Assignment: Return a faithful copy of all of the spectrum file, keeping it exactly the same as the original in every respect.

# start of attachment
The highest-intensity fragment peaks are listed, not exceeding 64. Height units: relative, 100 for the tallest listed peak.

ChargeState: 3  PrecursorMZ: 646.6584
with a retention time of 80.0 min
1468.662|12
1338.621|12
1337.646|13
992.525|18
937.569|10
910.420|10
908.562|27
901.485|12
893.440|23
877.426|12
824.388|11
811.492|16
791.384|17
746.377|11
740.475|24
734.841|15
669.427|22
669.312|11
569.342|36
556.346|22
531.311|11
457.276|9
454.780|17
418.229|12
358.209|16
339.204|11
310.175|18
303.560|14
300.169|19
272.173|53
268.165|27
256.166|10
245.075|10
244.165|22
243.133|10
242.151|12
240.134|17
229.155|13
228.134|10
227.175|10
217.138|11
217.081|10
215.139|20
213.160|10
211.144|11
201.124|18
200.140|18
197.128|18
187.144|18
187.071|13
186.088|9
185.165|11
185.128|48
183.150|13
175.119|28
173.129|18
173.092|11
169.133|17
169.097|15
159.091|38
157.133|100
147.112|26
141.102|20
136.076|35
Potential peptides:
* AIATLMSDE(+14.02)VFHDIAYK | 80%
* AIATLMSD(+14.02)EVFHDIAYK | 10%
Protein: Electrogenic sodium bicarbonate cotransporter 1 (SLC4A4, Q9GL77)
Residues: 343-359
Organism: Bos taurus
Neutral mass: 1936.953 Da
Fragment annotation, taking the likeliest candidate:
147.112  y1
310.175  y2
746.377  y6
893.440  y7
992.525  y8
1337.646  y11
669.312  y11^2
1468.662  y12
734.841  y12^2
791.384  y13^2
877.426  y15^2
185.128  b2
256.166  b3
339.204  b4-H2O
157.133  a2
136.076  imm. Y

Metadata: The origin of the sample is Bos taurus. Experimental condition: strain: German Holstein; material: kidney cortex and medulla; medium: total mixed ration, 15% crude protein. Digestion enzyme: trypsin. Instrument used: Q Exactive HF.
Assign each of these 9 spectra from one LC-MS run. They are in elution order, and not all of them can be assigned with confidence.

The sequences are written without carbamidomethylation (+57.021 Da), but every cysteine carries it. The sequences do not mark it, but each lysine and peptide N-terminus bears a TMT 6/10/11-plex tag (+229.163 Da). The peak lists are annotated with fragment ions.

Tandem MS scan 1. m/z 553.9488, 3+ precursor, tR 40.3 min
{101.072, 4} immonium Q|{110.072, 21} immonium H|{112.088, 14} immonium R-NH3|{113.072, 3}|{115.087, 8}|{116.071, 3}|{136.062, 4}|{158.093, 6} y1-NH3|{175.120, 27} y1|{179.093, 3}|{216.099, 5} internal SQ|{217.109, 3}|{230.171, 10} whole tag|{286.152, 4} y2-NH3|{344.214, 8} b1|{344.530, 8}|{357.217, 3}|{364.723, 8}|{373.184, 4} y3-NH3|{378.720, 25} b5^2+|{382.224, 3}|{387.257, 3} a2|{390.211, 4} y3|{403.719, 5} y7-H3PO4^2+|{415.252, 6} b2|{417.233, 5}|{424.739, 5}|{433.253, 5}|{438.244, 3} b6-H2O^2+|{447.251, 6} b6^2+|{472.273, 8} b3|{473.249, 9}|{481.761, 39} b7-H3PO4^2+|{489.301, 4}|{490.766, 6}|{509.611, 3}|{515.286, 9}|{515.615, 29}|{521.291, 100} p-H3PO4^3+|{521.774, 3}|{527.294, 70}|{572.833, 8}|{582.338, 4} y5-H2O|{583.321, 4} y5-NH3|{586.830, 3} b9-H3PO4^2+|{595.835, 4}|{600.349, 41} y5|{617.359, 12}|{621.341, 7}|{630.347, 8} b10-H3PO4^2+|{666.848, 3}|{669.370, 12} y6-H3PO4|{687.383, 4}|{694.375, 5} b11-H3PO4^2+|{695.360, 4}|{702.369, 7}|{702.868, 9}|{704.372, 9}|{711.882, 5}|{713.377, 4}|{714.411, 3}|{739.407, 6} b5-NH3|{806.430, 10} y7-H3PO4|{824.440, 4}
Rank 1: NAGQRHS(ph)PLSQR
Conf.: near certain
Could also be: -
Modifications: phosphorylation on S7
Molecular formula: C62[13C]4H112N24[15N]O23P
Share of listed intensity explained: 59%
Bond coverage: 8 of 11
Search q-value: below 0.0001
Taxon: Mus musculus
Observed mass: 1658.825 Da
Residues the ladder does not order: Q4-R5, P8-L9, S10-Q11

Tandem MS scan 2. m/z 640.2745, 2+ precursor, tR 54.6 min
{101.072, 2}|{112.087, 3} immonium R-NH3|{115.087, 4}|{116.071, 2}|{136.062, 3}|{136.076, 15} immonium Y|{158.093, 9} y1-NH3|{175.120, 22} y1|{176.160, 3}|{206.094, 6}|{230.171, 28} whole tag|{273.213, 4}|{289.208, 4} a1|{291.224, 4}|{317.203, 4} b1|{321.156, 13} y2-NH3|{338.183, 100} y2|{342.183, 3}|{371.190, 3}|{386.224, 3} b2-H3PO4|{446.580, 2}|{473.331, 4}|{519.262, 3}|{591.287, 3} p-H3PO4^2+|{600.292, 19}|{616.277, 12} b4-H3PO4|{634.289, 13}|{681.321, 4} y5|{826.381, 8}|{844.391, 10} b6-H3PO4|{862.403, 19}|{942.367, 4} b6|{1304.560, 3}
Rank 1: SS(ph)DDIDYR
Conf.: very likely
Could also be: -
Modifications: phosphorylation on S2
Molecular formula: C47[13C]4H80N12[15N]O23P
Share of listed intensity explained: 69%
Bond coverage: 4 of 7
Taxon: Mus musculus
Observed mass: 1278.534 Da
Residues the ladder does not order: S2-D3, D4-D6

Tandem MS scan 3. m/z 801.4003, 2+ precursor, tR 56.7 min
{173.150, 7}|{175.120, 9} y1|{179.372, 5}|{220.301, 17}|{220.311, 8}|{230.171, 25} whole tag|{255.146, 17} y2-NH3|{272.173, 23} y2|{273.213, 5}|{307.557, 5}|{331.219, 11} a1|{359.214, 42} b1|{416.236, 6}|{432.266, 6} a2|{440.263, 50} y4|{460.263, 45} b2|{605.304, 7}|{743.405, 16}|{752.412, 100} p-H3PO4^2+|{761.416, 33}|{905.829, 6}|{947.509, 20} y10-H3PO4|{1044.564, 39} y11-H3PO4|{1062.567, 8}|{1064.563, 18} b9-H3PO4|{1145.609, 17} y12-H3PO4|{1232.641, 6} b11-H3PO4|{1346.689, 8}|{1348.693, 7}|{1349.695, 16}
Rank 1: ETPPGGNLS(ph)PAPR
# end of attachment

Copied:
The highest-intensity fragment peaks are listed, not exceeding 64. Height units: relative, 100 for the tallest listed peak.

ChargeState: 3  PrecursorMZ: 646.6584
with a retention time of 80.0 min
1468.662|12
1338.621|12
1337.646|13
992.525|18
937.569|10
910.420|10
908.562|27
901.485|12
893.440|23
877.426|12
824.388|11
811.492|16
791.384|17
746.377|11
740.475|24
734.841|15
669.427|22
669.312|11
569.342|36
556.346|22
531.311|11
457.276|9
454.780|17
418.229|12
358.209|16
339.204|11
310.175|18
303.560|14
300.169|19
272.173|53
268.165|27
256.166|10
245.075|10
244.165|22
243.133|10
242.151|12
240.134|17
229.155|13
228.134|10
227.175|10
217.138|11
217.081|10
215.139|20
213.160|10
211.144|11
201.124|18
200.140|18
197.128|18
187.144|18
187.071|13
186.088|9
185.165|11
185.128|48
183.150|13
175.119|28
173.129|18
173.092|11
169.133|17
169.097|15
159.091|38
157.133|100
147.112|26
141.102|20
136.076|35
Potential peptides:
* AIATLMSDE(+14.02)VFHDIAYK | 80%
* AIATLMSD(+14.02)EVFHDIAYK | 10%
Protein: Electrogenic sodium bicarbonate cotransporter 1 (SLC4A4, Q9GL77)
Residues: 343-359
Organism: Bos taurus
Neutral mass: 1936.953 Da
Fragment annotation, taking the likeliest candidate:
147.112  y1
310.175  y2
746.377  y6
893.440  y7
992.525  y8
1337.646  y11
669.312  y11^2
1468.662  y12
734.841  y12^2
791.384  y13^2
877.426  y15^2
185.128  b2
256.166  b3
339.204  b4-H2O
157.133  a2
136.076  imm. Y

Metadata: The origin of the sample is Bos taurus. Experimental condition: strain: German Holstein; material: kidney cortex and medulla; medium: total mixed ration, 15% crude protein. Digestion enzyme: trypsin. Instrument used: Q Exactive HF.
Assign each of these 9 spectra from one LC-MS run. They are in elution order, and not all of them can be assigned with confidence.

The sequences are written without carbamidomethylation (+57.021 Da), but every cysteine carries it. The sequences do not mark it, but each lysine and peptide N-terminus bears a TMT 6/10/11-plex tag (+229.163 Da). The peak lists are annotated with fragment ions.

Tandem MS scan 1. m/z 553.9488, 3+ precursor, tR 40.3 min
{101.072, 4} immonium Q|{110.072, 21} immonium H|{112.088, 14} immonium R-NH3|{113.072, 3}|{115.087, 8}|{116.071, 3}|{136.062, 4}|{158.093, 6} y1-NH3|{175.120, 27} y1|{179.093, 3}|{216.099, 5} internal SQ|{217.109, 3}|{230.171, 10} whole tag|{286.152, 4} y2-NH3|{344.214, 8} b1|{344.530, 8}|{357.217, 3}|{364.723, 8}|{373.184, 4} y3-NH3|{378.720, 25} b5^2+|{382.224, 3}|{387.257, 3} a2|{390.211, 4} y3|{403.719, 5} y7-H3PO4^2+|{415.252, 6} b2|{417.233, 5}|{424.739, 5}|{433.253, 5}|{438.244, 3} b6-H2O^2+|{447.251, 6} b6^2+|{472.273, 8} b3|{473.249, 9}|{481.761, 39} b7-H3PO4^2+|{489.301, 4}|{490.766, 6}|{509.611, 3}|{515.286, 9}|{515.615, 29}|{521.291, 100} p-H3PO4^3+|{521.774, 3}|{527.294, 70}|{572.833, 8}|{582.338, 4} y5-H2O|{583.321, 4} y5-NH3|{586.830, 3} b9-H3PO4^2+|{595.835, 4}|{600.349, 41} y5|{617.359, 12}|{621.341, 7}|{630.347, 8} b10-H3PO4^2+|{666.848, 3}|{669.370, 12} y6-H3PO4|{687.383, 4}|{694.375, 5} b11-H3PO4^2+|{695.360, 4}|{702.369, 7}|{702.868, 9}|{704.372, 9}|{711.882, 5}|{713.377, 4}|{714.411, 3}|{739.407, 6} b5-NH3|{806.430, 10} y7-H3PO4|{824.440, 4}
Rank 1: NAGQRHS(ph)PLSQR
Conf.: near certain
Could also be: -
Modifications: phosphorylation on S7
Molecular formula: C62[13C]4H112N24[15N]O23P
Share of listed intensity explained: 59%
Bond coverage: 8 of 11
Search q-value: below 0.0001
Taxon: Mus musculus
Observed mass: 1658.825 Da
Residues the ladder does not order: Q4-R5, P8-L9, S10-Q11

Tandem MS scan 2. m/z 640.2745, 2+ precursor, tR 54.6 min
{101.072, 2}|{112.087, 3} immonium R-NH3|{115.087, 4}|{116.071, 2}|{136.062, 3}|{136.076, 15} immonium Y|{158.093, 9} y1-NH3|{175.120, 22} y1|{176.160, 3}|{206.094, 6}|{230.171, 28} whole tag|{273.213, 4}|{289.208, 4} a1|{291.224, 4}|{317.203, 4} b1|{321.156, 13} y2-NH3|{338.183, 100} y2|{342.183, 3}|{371.190, 3}|{386.224, 3} b2-H3PO4|{446.580, 2}|{473.331, 4}|{519.262, 3}|{591.287, 3} p-H3PO4^2+|{600.292, 19}|{616.277, 12} b4-H3PO4|{634.289, 13}|{681.321, 4} y5|{826.381, 8}|{844.391, 10} b6-H3PO4|{862.403, 19}|{942.367, 4} b6|{1304.560, 3}
Rank 1: SS(ph)DDIDYR
Conf.: very likely
Could also be: -
Modifications: phosphorylation on S2
Molecular formula: C47[13C]4H80N12[15N]O23P
Share of listed intensity explained: 69%
Bond coverage: 4 of 7
Taxon: Mus musculus
Observed mass: 1278.534 Da
Residues the ladder does not order: S2-D3, D4-D6

Tandem MS scan 3. m/z 801.4003, 2+ precursor, tR 56.7 min
{173.150, 7}|{175.120, 9} y1|{179.372, 5}|{220.301, 17}|{220.311, 8}|{230.171, 25} whole tag|{255.146, 17} y2-NH3|{272.173, 23} y2|{273.213, 5}|{307.557, 5}|{331.219, 11} a1|{359.214, 42} b1|{416.236, 6}|{432.266, 6} a2|{440.263, 50} y4|{460.263, 45} b2|{605.304, 7}|{743.405, 16}|{752.412, 100} p-H3PO4^2+|{761.416, 33}|{905.829, 6}|{947.509, 20} y10-H3PO4|{1044.564, 39} y11-H3PO4|{1062.567, 8}|{1064.563, 18} b9-H3PO4|{1145.609, 17} y12-H3PO4|{1232.641, 6} b11-H3PO4|{1346.689, 8}|{1348.693, 7}|{1349.695, 16}
Rank 1: ETPPGGNLS(ph)PAPR